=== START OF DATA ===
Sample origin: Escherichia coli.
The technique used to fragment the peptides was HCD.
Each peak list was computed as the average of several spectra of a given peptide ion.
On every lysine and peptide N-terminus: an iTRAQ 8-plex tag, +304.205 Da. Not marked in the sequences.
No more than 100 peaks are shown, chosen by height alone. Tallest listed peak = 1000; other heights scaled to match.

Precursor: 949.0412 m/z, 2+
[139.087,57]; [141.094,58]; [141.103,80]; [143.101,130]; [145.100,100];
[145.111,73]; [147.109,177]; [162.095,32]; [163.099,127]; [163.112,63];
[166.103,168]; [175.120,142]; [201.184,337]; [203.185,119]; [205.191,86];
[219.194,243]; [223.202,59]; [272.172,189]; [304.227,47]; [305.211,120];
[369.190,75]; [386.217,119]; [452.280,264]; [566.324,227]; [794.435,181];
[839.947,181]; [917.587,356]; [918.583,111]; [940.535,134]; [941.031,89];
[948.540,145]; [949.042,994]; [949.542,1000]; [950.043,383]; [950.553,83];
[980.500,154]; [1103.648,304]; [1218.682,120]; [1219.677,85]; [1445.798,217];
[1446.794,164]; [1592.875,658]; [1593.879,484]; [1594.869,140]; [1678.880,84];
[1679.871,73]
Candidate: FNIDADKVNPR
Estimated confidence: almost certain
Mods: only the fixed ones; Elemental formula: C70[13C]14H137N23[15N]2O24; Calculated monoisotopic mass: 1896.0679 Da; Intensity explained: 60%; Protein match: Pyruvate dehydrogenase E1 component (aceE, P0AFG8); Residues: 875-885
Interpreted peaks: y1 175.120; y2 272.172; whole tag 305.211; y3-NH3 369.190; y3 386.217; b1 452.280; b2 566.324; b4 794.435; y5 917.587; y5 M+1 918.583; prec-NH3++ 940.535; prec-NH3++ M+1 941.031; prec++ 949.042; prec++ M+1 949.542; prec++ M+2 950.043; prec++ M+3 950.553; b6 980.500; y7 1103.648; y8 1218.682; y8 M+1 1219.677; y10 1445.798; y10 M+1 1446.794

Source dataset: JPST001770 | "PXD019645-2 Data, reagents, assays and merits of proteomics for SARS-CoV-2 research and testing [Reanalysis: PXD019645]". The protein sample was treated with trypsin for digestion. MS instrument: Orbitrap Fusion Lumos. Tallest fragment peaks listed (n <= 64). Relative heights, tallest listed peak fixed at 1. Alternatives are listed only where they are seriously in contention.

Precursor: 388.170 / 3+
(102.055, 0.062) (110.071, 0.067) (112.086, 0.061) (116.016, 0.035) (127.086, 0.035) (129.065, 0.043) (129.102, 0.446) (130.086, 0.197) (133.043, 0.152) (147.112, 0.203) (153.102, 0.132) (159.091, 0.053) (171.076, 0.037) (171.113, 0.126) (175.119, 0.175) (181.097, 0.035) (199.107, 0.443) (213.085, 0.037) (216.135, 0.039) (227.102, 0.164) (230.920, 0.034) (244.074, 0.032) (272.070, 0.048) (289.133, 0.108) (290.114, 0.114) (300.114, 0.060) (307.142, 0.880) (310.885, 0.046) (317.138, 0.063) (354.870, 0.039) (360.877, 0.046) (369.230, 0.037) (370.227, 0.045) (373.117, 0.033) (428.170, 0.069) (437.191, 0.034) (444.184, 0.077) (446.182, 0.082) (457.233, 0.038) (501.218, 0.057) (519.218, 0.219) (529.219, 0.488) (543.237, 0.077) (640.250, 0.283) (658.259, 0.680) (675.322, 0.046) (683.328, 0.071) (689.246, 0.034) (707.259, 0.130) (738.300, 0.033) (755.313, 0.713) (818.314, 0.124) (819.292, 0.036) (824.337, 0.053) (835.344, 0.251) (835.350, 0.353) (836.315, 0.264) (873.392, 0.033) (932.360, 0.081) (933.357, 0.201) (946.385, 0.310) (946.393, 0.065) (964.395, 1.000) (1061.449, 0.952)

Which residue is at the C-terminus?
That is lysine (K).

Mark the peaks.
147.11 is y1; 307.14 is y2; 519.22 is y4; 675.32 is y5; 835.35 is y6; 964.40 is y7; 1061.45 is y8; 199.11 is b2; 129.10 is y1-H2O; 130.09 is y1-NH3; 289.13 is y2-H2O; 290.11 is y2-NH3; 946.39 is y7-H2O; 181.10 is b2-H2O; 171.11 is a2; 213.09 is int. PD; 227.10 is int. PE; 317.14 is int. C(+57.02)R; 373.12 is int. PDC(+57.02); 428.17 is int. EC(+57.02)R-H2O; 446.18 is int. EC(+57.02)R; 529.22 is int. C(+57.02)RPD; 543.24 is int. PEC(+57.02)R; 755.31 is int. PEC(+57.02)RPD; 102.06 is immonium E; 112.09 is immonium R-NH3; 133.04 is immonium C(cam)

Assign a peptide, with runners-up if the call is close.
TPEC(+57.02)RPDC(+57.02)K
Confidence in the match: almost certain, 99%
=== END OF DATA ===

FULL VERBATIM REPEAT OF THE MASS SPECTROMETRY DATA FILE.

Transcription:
Sample origin: Escherichia coli.
The technique used to fragment the peptides was HCD.
Each peak list was computed as the average of several spectra of a given peptide ion.
On every lysine and peptide N-terminus: an iTRAQ 8-plex tag, +304.205 Da. Not marked in the sequences.
No more than 100 peaks are shown, chosen by height alone. Tallest listed peak = 1000; other heights scaled to match.

Precursor: 949.0412 m/z, 2+
[139.087,57]; [141.094,58]; [141.103,80]; [143.101,130]; [145.100,100];
[145.111,73]; [147.109,177]; [162.095,32]; [163.099,127]; [163.112,63];
[166.103,168]; [175.120,142]; [201.184,337]; [203.185,119]; [205.191,86];
[219.194,243]; [223.202,59]; [272.172,189]; [304.227,47]; [305.211,120];
[369.190,75]; [386.217,119]; [452.280,264]; [566.324,227]; [794.435,181];
[839.947,181]; [917.587,356]; [918.583,111]; [940.535,134]; [941.031,89];
[948.540,145]; [949.042,994]; [949.542,1000]; [950.043,383]; [950.553,83];
[980.500,154]; [1103.648,304]; [1218.682,120]; [1219.677,85]; [1445.798,217];
[1446.794,164]; [1592.875,658]; [1593.879,484]; [1594.869,140]; [1678.880,84];
[1679.871,73]
Candidate: FNIDADKVNPR
Estimated confidence: almost certain
Mods: only the fixed ones; Elemental formula: C70[13C]14H137N23[15N]2O24; Calculated monoisotopic mass: 1896.0679 Da; Intensity explained: 60%; Protein match: Pyruvate dehydrogenase E1 component (aceE, P0AFG8); Residues: 875-885
Interpreted peaks: y1 175.120; y2 272.172; whole tag 305.211; y3-NH3 369.190; y3 386.217; b1 452.280; b2 566.324; b4 794.435; y5 917.587; y5 M+1 918.583; prec-NH3++ 940.535; prec-NH3++ M+1 941.031; prec++ 949.042; prec++ M+1 949.542; prec++ M+2 950.043; prec++ M+3 950.553; b6 980.500; y7 1103.648; y8 1218.682; y8 M+1 1219.677; y10 1445.798; y10 M+1 1446.794

Source dataset: JPST001770 | "PXD019645-2 Data, reagents, assays and merits of proteomics for SARS-CoV-2 research and testing [Reanalysis: PXD019645]". The protein sample was treated with trypsin for digestion. MS instrument: Orbitrap Fusion Lumos. Tallest fragment peaks listed (n <= 64). Relative heights, tallest listed peak fixed at 1. Alternatives are listed only where they are seriously in contention.

Precursor: 388.170 / 3+
(102.055, 0.062) (110.071, 0.067) (112.086, 0.061) (116.016, 0.035) (127.086, 0.035) (129.065, 0.043) (129.102, 0.446) (130.086, 0.197) (133.043, 0.152) (147.112, 0.203) (153.102, 0.132) (159.091, 0.053) (171.076, 0.037) (171.113, 0.126) (175.119, 0.175) (181.097, 0.035) (199.107, 0.443) (213.085, 0.037) (216.135, 0.039) (227.102, 0.164) (230.920, 0.034) (244.074, 0.032) (272.070, 0.048) (289.133, 0.108) (290.114, 0.114) (300.114, 0.060) (307.142, 0.880) (310.885, 0.046) (317.138, 0.063) (354.870, 0.039) (360.877, 0.046) (369.230, 0.037) (370.227, 0.045) (373.117, 0.033) (428.170, 0.069) (437.191, 0.034) (444.184, 0.077) (446.182, 0.082) (457.233, 0.038) (501.218, 0.057) (519.218, 0.219) (529.219, 0.488) (543.237, 0.077) (640.250, 0.283) (658.259, 0.680) (675.322, 0.046) (683.328, 0.071) (689.246, 0.034) (707.259, 0.130) (738.300, 0.033) (755.313, 0.713) (818.314, 0.124) (819.292, 0.036) (824.337, 0.053) (835.344, 0.251) (835.350, 0.353) (836.315, 0.264) (873.392, 0.033) (932.360, 0.081) (933.357, 0.201) (946.385, 0.310) (946.393, 0.065) (964.395, 1.000) (1061.449, 0.952)

Which residue is at the C-terminus?
That is lysine (K).

Mark the peaks.
147.11 is y1; 307.14 is y2; 519.22 is y4; 675.32 is y5; 835.35 is y6; 964.40 is y7; 1061.45 is y8; 199.11 is b2; 129.10 is y1-H2O; 130.09 is y1-NH3; 289.13 is y2-H2O; 290.11 is y2-NH3; 946.39 is y7-H2O; 181.10 is b2-H2O; 171.11 is a2; 213.09 is int. PD; 227.10 is int. PE; 317.14 is int. C(+57.02)R; 373.12 is int. PDC(+57.02); 428.17 is int. EC(+57.02)R-H2O; 446.18 is int. EC(+57.02)R; 529.22 is int. C(+57.02)RPD; 543.24 is int. PEC(+57.02)R; 755.31 is int. PEC(+57.02)RPD; 102.06 is immonium E; 112.09 is immonium R-NH3; 133.04 is immonium C(cam)

Assign a peptide, with runners-up if the call is close.
TPEC(+57.02)RPDC(+57.02)K
Confidence in the match: almost certain, 99%